A new report from the Centers for Disease Control and Preventions (CDC) tallies the number…
Startling Report on Spike in Mental Health Woes Fuels Skepticism
Among both adults and children in the U.S., diagnoses of mental illness are on the rise. The Centers for Disease Control and Prevention (CDC) recently reported that nearly 20 percent of American children experience some type of mental disorder every year. This is a number that has been rising and the same trend can be seen for adults.
The statistics on mental health raise all kinds of questions. There are questions about the validity of diagnoses; some people wonder if Americans, children especially, are taking too many prescription medications and not getting enough therapy; others see a suspicious connection between the rise in diagnoses and medications and the amount of money pharmaceutical companies are making.
The report from the CDC made one startling finding: one in five kids in this country has a mental illness. However, that number is raising many questions about how the government came up with it and how much it really tells us about the state of mental health. For instance, the methods used for counting the mental illnesses among children included looking at parent reports, reports from children themselves, and the results of a national health telephone survey.
The CDC report is not the only one giving us facts about mental health among Americans. Another report, based in New Jersey, recently found that one in six adults in that state takes prescription medications for psychological or behavioral problems. This represents a 22 percent increase over the last decade and it mimics trends seen across the country. The report also found that American women are taking these medications at an even higher rate. More than one-quarter of all women take some kind of mental health drug.
Behind the Numbers
One important point that the recent reports raise is the issue of diagnoses. The increase in mental illness among Americans, at first glance, would seem to indicate that we are less well than we have ever been. However, it could mean something else. It could simply mean that professionals are making more diagnoses because they are getting better at doing so.
It is also possible that the numbers found in the CDC report are underestimated. For instance, one finding was that ADHD diagnoses were higher among children whose parents had health insurance than those that did not. This means that rate of ADHD in children may be related to the ability of parents to afford to get a diagnosis. If this is true, many of the mental illnesses in the report could actually be occurring at higher rates.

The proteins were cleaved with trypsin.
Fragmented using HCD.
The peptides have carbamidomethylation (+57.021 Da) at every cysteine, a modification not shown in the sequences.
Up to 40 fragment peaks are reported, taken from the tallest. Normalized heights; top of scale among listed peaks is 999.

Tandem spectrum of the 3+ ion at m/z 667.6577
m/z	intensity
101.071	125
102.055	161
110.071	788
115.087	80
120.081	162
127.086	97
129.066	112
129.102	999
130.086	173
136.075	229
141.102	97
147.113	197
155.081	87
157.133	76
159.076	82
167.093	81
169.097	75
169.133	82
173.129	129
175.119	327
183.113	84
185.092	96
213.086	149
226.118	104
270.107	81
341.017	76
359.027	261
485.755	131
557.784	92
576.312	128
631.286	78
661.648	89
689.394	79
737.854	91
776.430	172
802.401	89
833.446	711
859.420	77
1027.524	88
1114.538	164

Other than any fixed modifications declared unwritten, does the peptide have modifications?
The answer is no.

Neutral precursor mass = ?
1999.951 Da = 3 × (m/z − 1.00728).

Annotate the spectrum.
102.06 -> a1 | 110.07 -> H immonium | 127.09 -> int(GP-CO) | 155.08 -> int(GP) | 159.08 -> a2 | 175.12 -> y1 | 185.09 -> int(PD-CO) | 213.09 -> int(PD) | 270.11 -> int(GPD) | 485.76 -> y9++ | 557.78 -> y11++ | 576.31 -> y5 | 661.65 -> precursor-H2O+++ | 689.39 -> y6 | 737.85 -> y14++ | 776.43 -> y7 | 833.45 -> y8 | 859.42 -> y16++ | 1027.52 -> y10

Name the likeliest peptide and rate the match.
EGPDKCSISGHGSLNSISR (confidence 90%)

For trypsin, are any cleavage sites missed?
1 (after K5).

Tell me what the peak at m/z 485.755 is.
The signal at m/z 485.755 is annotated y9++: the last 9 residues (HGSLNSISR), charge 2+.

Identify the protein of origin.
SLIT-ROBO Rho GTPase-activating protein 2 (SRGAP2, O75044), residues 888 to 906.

Another concern raised by the new facts about mental health is the prevalence of prescription medications as a treatment method. Along with the rise in diagnoses of mental illness is a rise in the number of drugs being prescribed and used. The business of mental health involves a lot of money, especially for those making and selling the medications. Healthcare for mental illness is a $113 billion industry and one-third of that is spent on drugs. Television ads for medications, especially those that target depression or anxiety, are one way that drug companies have been able to increase awareness of their products.
While prescription drugs for mental illness have helped many people, some also fear they may be overprescribed and used as a quick fix. Decreased public funding in many places may be responsible for this trend. It is ultimately cheaper to treat on an outpatient basis and to rely primarily on medications. Combining drugs with therapy, and even a stay in a mental health facility, gives a patient more comprehensive care and better skills for coping with a mental illness. This approach, however, costs more money.
In some cases, medications may be prescribed when they are not really needed. Physicians may be overprescribing drugs for mental illness when there could be a physiological problem, such as hormonal changes, underlying the symptoms. Among children, behavioral problems are often quickly assigned to a disorder such as autism or ADHD. Drugs are then the likely choice for treating the named disorder. Compared with other Western countries, such as the U.K. and France, American children have far more ADHD diagnoses and take more medications.
The reports that tell us how many adults and children are being diagnosed and medicated for mental illness are important in that they alert us to trends. They also raise important points for discussion, such as how diagnoses are performed and why, the treatments that are administered, and the motives of pharmaceutical companies. It is also important to remember that the numbers themselves are questionable. To truly sort out what it all means will take time and more research.